August 24, 2012, 12:01 am
Vice President Biden, choosing the vernacular
In which I cogitate on the ways in which racial language enters the 2012 presidential campaigns through a side door and note the prevailing color patterns and relations in popular media.
Cooking recently for a dinner party and listening to NPR, I heard several times Joe Biden make his now-famous “chains” remark. The vice president, speaking in Danville, Va., said Governor Romney had indicated that he would unleash the big banks and “unchain Wall Street”; doing that, said Joe Biden, would put the audience and, implicitly, much of the rest of the country, “back in chains.”
I listened distractedly—party rhetoric, but Joe’s voice did sound a little odd. As I was stirring the risotto I heard the sound bite again, followed this time by some outraged…
August 23, 2012, 12:01 am
“This is an ex-parrot.” Monty Python’s classic sketch is a trove of death euphemisms.
Word came last week that Merriam-Webster’s Collegiate Dictionary will from this moment on include the phrase f-bomb (along with such other newcomers as sexting, flexitarian, energy drink, aha moment, earworm, man cave, brain cramp, and life coach).
As Leanne Italie, who wrote an Associated Press article about the additions, observed, “It’s about freakin’ time.”
Merriam-Webster’s first citation of f-bomb dates from 1988 and the mouth of major-league catcher Gary Carter. Since then it has most frequently been dropped, although it is sometimes hurled or flung. It is, of course, a euphemism. Does that mean we should disdain it?
The question is not uncomplicated. Especially when it comes to military language, George Orwell and…
August 22, 2012, 12:01 am
Two weeks ago I announced a contest for the best new original limerick on language. Easy to ask, hard to do.
A limerick is one of the most demanding of verse forms. It gallops along in a tight circle, knocking out rhymes right and left (well, actually, just right). It demands nimble anapestic feet. Ideally it has two sets of rhymes precisely placed in a mere 39 syllables.
The form is difficult enough; the content is worse. A limerick needs to be both majestic and playful, straightforward and ironic. It’s often expected to be at least a little naughty. And it needs to be structured like a joke, with an unexpected but apt punch line at the end.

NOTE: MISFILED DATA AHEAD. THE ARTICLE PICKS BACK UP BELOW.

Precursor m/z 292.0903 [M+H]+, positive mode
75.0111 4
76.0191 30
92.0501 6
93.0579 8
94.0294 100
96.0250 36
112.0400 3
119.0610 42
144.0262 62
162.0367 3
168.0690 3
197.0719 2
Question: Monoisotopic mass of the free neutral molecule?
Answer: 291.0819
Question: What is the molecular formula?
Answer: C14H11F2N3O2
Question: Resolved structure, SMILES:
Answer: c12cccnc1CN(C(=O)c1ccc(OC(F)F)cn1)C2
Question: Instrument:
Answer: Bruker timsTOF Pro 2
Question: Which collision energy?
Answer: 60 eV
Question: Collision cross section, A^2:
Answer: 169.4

The constraints of the form are so maddening that writers sometimes flout them, not just cheating a little but adding a generous dollop of syllables, especially to the last line. That can add to the humor, but it’s not going to win a…
August 21, 2012, 12:01 am
I write during the summers at a house overlooking Excalibur Lake, just off Sir Walter Court and Lady of the Lake Circle. We pick up our milk at the Sherwood Shoppe. You get the idea. So it felt apropos to receive an e-mail from my Pakistani friend Aslam Khan detailing in part what he referred to as “some olde English history”:
- There is an old Hotel/Pub in Marble Arch, London, which used to have a gallows adjacent to it. Prisoners were taken to the gallows (after a fair trial of course), to be hanged. The horse drawn dray carting the prisoner was accompanied by an armed guard, who would stop the dray outside the pub and ask the prisoner if he would like “one last drink.” If he said, “Yes,” it was referred to as “one for the road.” If he declined, that prisoner was “on the wagon.”
- They used to use urine to tan animal skins, so families used to all pee in a pot,…
August 20, 2012, 12:01 am
Sometimes when I admit to being a grammarian, and to having the grammatical structure of Standard English as a research interest, people will ask me how that could possibly be a job. We all know the rules, don’t we? Mustn’t begin a sentence with a conjunction; shouldn’t split infinitives; can’t end a sentence with a preposition (though we all do! ha! ha!); have to put apostrophes in certain places: What’s to study?
So I try to explain that it’s an empirical enterprise to discover the subtle and complex rules that define English, and how it must be done through observation of people’s actual speech and writing under a variety of conditions, and how the set of rules certainly doesn’t include any blanket prohibition of sentence-initial and, or so-called “split infinitives.” And the moment my interlocutor realizes I’m saying people’s actual use of the language must have a bearing on the…